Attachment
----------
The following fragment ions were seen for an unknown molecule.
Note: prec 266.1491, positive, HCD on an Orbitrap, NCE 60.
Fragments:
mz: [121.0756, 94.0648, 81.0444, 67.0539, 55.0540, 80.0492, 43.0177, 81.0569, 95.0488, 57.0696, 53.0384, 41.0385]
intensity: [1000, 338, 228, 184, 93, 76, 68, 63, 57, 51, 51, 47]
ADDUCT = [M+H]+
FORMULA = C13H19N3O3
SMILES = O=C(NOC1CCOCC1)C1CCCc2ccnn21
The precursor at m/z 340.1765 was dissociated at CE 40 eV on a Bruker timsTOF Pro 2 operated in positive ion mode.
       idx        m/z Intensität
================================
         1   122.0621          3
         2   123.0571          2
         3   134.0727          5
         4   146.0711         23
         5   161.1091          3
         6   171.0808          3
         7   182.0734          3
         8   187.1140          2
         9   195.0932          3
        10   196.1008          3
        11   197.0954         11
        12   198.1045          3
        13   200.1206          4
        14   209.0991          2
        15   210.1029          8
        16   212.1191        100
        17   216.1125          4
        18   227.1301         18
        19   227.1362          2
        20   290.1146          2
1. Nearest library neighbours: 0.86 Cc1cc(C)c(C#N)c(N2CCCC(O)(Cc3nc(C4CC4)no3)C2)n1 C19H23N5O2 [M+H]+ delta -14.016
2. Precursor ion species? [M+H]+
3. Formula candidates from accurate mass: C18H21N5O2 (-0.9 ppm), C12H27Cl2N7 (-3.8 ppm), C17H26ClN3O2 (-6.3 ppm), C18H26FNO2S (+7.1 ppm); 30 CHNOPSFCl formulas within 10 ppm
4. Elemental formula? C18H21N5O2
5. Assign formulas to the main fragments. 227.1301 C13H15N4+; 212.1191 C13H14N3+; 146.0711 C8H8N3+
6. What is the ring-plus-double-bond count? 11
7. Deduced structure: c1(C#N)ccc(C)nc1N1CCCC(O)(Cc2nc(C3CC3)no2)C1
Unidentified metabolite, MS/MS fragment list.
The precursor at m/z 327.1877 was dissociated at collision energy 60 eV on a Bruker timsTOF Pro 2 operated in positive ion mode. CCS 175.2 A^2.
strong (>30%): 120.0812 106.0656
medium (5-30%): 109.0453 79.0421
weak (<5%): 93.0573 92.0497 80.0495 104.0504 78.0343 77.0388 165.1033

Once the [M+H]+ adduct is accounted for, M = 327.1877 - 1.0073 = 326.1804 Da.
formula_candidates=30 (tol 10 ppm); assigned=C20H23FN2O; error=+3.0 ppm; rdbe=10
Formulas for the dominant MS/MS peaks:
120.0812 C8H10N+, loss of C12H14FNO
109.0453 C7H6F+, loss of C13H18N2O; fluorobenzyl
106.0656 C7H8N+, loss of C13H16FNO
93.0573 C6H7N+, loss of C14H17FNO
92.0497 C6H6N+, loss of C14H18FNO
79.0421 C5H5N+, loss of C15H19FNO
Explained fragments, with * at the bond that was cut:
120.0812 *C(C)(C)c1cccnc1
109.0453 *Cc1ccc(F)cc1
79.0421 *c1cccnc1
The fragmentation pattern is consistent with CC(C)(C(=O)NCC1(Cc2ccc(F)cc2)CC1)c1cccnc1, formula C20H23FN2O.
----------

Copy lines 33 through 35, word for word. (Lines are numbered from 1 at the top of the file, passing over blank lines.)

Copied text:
2. Precursor ion species? [M+H]+
3. Formula candidates from accurate mass: C18H21N5O2 (-0.9 ppm), C12H27Cl2N7 (-3.8 ppm), C17H26ClN3O2 (-6.3 ppm), C18H26FNO2S (+7.1 ppm); 30 CHNOPSFCl formulas within 10 ppm
4. Elemental formula? C18H21N5O2